Secondly, the neck is far easier to reach surgically. Surgeons can expose the neck discs with much less difficulty and cause a lot less damage to the surrounding tissues, which also makes recovery from neck surgery a lot less painful. As a result, patient satisfaction is greater. The lower back is affected by pain generators such as the hips, sacroiliac (SI) joint, and coccyx. In the neck, the shoulders are too far away to cause any serious issues.

The available surgical options include the following:

  • Artificial disc: This procedure involves replacing the natural disc with an artificial one. Results are generally more successful in the cervical spine as opposed to the lumbar spine. It’s also safer as the area is easier to get to if more surgery is required. Complications include hoarseness, problems swallowing, and persistent pain.
  • Discectomy: This refers to removing most or the whole intervertebral disc. The surgeon makes an incision on the front of the neck to access the disc. Fusion accompanies the majority of discectomies as there is very little disc and usually a lot of it has to be removed. Without fusion, there is a larger rate of nerve-root compression when the bones drop into the empty space previously taken by the disc.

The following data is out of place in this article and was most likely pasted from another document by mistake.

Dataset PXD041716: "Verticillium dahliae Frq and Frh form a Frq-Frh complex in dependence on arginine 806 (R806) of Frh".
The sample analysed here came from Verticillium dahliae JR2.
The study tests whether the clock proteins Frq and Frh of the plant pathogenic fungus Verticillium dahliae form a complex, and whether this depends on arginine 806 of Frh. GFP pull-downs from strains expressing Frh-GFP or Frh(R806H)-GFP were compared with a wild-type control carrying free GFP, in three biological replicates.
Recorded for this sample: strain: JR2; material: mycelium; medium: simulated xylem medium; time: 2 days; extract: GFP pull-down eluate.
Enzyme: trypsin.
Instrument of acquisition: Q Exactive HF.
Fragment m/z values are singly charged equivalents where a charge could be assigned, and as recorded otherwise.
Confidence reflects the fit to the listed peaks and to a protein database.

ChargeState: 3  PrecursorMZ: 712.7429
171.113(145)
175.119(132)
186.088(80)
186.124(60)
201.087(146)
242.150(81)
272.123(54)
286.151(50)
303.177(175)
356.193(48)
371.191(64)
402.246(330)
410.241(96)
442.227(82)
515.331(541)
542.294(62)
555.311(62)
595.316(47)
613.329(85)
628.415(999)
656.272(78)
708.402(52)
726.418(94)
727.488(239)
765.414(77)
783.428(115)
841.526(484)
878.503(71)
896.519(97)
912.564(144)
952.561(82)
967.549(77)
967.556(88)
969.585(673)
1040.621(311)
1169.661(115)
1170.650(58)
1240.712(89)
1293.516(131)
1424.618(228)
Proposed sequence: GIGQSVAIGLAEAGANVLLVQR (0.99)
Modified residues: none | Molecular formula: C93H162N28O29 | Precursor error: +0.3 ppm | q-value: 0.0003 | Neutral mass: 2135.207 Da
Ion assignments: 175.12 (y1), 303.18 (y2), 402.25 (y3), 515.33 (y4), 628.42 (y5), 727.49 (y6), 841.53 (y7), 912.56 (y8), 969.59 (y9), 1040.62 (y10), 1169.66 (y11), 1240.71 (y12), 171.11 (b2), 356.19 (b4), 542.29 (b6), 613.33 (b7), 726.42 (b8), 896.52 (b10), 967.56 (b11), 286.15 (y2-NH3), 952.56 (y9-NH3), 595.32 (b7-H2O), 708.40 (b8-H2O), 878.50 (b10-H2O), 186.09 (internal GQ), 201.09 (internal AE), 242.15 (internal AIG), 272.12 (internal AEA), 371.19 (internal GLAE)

• Posterior cervical fusion: In this procedure, the surgeon goes through the back (posterior) of the neck to fuse two or more vertebrae together. Hardware is utilised in order to immobilize the neck. The surgery is most commonly used for neck pain resulting from movement which has caused the vertebral bones to become unstable.
  • Cervical laminectomy: Just like the lumbar spine surgical procedure, a laminectomy is a procedure in which most of the bone known as the lamina is removed. This releases the pressure on the nerves which are causing pain.
  • Cervical laminoplasty: If there is compression on several levels of the neck, a laminoplasty is a surgical option. The surgeon works from the back of the neck, but instead of removing the bone (lamina), they detach and elevate the bone on one side to prop open the canal. This increases the area for the spinal cord.

 

More Distinctions in the Cervical Spine

The cervical spine is differs from the rest of the spine in a number of ways:

  • Spine disease in this area is a common cause of headaches.
  • Degenerative discs in the neck often result in more bone spurs.
  • As the intervertebral discs are smaller, fusion is more common in the neck.
  • Heat and ice treatments are more successful as there is less tissue to heat or cool and you are closer to the muscle and joints which are causing the pain.
  • Although the whole body can be thrust forward in a rear-end collision, the neck is more susceptible to whiplash because the head is a heavy weight on a small fulcrum.
  • The neck is home to a more complex amount of of muscles than the rest of the spine.

 

Neck Pain Causes and Treatments